Victor Ikem: Fulfilling His Long-time Ambition


Victor Ikem is a focused and talented individual whose only aspiration is to attain greatness. His personality and determination have been the propelling force in his life trajectory. From advertising to banking, the wine industry and f inally academics, the Delta State-born Chief Executive Officer of Conversation Media Limited tells Funke Olaode about his journey to earning the highest degree in development communication

the excitement in his voice as he pointed at a large portrait of him on the wall of his office in Ikeja could not be mistaken. The photo was taken during a recent convocation of his doctorate from Babcock University.

Victor Ikem, the CEO of Conversation Media Limited is full of gratitude for attaining his long-time ambition of earning a PhD. No doubt, the Delta-born media mogul who hails from  Ubu-Uku in Aniocha South has found fulfilment in his journey.

Still excited about the new feat, he said, “I am elated having been through the most difficult parts of growing up and finding my course with all the difficulties that one could imagine in a country like Nigeria. That for me is a remarkable story that I like to tell.”

Navigating through life aside, achieving his goal has been remarkable.  “Being able to pursue my vision to the level of course, not only just earning the highest academic degree but also being able to contribute meaningfully in the small ways that I thought I have, giving myself and every other person around me that hope and that expectation that if you work very hard, determined and committed enough you would make a meaningful impact in life.”

Ikem’s journey to career and academic attainment is not different from others looking for purpose and fulfilment. “While growing up, I had had that desire to be a lawyer. In my JAMB I had scored over 234, which qualified me to go for a Law degree but couldn’t pursue that dream. I  took the option of studying Mass Communication at Delta State University. Thinking that in the middle of it, I will be able to switch back to studying Law, but after one year I just concluded that I was not going to bother myself.”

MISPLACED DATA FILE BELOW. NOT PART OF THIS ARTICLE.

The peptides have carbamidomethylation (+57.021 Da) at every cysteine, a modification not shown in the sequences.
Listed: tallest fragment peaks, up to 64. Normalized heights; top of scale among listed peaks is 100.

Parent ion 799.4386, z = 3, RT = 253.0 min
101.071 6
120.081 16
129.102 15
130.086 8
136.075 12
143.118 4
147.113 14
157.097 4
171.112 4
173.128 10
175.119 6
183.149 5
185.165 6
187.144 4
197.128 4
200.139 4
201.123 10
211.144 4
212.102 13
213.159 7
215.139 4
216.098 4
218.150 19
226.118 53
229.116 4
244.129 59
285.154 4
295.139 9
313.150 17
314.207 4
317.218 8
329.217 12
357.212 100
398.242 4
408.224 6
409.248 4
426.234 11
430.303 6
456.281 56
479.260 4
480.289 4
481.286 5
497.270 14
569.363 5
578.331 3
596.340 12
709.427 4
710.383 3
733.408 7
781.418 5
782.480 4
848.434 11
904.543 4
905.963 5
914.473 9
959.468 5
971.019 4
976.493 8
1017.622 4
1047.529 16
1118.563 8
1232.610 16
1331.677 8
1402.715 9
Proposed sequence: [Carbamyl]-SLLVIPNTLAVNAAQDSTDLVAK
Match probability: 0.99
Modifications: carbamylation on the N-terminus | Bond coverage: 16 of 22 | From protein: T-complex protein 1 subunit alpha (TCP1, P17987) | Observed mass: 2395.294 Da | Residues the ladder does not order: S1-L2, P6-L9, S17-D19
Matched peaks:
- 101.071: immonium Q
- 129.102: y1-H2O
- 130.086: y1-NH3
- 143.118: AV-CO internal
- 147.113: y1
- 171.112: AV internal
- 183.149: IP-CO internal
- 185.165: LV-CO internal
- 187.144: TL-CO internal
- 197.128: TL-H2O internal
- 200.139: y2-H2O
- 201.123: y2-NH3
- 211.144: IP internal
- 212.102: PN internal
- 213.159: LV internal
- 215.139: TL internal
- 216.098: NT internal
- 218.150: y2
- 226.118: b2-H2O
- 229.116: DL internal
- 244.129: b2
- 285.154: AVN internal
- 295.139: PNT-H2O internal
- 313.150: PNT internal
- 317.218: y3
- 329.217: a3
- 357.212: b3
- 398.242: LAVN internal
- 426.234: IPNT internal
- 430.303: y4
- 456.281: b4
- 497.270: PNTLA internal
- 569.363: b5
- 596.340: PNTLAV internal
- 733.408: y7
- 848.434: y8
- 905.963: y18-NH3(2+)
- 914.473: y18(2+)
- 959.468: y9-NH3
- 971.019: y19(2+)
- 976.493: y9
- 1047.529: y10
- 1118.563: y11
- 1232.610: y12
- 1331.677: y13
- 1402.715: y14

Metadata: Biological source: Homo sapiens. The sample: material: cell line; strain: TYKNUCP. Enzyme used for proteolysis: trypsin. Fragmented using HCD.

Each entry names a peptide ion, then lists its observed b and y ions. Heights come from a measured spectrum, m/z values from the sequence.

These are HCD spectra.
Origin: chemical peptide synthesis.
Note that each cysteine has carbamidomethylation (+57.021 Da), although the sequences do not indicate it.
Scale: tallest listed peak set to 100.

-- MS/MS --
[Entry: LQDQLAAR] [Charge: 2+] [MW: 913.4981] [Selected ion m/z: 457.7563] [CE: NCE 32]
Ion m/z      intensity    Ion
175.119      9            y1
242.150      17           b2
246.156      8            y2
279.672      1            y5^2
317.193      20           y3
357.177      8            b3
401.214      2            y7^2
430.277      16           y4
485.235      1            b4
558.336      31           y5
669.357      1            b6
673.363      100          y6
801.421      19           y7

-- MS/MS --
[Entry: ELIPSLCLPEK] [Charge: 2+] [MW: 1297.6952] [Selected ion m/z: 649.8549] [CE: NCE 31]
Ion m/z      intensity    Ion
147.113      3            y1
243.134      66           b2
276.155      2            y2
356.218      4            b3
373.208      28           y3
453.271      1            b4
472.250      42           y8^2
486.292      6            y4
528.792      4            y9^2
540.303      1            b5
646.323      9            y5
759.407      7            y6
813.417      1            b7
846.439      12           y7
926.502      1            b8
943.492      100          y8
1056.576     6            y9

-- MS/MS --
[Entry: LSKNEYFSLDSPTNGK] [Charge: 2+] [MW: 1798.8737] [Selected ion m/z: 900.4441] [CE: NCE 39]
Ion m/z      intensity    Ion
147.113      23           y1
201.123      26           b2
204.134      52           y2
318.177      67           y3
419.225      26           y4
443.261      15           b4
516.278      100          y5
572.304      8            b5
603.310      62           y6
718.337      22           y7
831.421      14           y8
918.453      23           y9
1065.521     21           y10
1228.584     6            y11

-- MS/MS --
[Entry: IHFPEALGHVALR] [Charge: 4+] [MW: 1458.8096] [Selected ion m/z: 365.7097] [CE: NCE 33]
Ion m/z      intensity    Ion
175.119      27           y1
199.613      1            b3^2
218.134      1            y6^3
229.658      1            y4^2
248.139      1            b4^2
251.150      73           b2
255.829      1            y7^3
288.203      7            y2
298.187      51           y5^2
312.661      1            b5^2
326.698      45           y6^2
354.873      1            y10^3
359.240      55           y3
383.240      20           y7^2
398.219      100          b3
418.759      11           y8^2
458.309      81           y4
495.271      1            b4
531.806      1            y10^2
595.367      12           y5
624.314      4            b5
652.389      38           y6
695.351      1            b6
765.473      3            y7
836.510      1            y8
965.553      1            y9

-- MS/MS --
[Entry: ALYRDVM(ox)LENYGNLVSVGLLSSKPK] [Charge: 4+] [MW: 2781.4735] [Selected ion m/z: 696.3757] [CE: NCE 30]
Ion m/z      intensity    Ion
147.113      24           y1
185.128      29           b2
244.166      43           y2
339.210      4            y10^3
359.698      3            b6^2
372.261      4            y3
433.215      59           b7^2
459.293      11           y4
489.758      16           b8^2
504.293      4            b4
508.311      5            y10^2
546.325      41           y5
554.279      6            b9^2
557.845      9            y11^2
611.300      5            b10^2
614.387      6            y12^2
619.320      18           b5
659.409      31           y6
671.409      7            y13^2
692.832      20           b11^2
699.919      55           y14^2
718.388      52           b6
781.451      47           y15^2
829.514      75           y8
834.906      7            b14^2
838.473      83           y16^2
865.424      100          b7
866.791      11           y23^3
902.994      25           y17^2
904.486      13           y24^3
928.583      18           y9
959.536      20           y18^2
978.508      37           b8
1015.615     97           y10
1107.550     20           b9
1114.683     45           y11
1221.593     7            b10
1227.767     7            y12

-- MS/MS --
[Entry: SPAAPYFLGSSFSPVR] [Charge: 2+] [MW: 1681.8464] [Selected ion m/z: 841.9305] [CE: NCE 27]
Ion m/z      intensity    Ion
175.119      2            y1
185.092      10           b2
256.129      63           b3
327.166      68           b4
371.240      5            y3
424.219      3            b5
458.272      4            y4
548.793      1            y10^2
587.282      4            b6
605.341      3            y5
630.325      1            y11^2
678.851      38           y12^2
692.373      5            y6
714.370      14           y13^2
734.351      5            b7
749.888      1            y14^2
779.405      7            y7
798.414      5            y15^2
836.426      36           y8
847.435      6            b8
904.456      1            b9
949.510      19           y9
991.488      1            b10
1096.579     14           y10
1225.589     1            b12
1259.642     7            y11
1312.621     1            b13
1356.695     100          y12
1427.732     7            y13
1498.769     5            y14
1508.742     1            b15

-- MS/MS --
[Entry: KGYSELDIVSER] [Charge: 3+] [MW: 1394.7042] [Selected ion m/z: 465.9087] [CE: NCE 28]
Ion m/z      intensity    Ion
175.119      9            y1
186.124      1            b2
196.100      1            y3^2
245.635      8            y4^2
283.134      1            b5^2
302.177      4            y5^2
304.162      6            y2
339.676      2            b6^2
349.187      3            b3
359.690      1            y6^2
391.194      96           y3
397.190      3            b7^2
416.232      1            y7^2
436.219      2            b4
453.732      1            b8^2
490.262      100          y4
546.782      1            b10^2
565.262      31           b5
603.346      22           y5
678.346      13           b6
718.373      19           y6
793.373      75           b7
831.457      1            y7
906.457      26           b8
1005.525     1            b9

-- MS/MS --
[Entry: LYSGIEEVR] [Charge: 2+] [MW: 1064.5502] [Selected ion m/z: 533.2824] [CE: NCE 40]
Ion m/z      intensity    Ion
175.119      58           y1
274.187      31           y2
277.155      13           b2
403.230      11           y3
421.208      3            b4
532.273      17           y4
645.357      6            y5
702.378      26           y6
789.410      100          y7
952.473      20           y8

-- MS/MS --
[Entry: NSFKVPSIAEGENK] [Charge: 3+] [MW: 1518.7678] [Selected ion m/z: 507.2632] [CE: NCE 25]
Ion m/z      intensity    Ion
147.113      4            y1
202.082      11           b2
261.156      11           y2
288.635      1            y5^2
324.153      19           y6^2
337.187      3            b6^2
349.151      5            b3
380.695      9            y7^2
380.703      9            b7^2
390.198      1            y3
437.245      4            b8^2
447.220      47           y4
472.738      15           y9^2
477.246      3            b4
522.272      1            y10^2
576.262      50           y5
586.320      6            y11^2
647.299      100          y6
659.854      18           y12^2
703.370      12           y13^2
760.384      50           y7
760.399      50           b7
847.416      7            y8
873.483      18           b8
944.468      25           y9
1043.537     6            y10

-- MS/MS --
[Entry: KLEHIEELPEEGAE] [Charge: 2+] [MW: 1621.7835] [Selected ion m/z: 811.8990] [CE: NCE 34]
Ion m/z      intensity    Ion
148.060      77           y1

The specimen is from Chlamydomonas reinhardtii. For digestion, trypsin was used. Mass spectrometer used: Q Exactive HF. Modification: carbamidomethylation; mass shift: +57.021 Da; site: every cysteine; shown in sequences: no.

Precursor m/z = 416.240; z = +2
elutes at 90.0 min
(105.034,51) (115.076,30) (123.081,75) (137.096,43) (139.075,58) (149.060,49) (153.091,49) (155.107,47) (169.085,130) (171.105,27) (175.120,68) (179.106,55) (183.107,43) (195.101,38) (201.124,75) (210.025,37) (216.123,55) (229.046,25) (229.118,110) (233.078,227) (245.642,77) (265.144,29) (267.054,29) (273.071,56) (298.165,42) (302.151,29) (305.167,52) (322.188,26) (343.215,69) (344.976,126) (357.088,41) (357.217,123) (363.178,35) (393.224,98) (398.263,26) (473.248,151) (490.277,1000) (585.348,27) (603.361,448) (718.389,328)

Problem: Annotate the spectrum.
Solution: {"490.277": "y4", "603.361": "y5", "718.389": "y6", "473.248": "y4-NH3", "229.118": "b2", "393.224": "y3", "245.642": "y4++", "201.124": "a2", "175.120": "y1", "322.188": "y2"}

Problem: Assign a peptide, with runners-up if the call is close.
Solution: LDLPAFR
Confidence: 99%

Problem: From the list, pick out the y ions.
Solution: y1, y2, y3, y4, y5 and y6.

Mass Communication might have been accidental but in Ikem’s case, it was partly by providence. Even before he started writing JAMB, he had been practising communication by doing voiceovers and a bit of writing. Also, he was exposed to a lot of newspapers which strengthened his reading habit. All of that added to his desire and interest in communication. And by the time he was through with his studies, he wasn’t waiting for society, society was actually waiting for his talents.

Born in 1981, he lost his father in 1993 when he was 12. Ikem who is the last child in a family of 10 children faced a world of uncertainty. “Mine wasn’t really a struggle, but sheer determination. I  was quite young, I was the youngest. And I was faced with the reality of living a life without one of the most important factors you could have, which is the influence of a father. That for me is the most challenging part. When I decided to study communication, I told myself that I was going to seek communication to the end. I was going to get a PhD. I had to also pay myself through getting a Master’s degree from the University of Lagos which I completed in 2010”.

While navigating through life, Ikem considered himself to be lucky. He was exposed to the media during industrial attachment in his 300 level. He was lucky to have found himself in the Ministry of Information in Lagos state when Bola Tinubu was governor in  2002 and the then Commissioner for Information and Strategy, Dele Alake.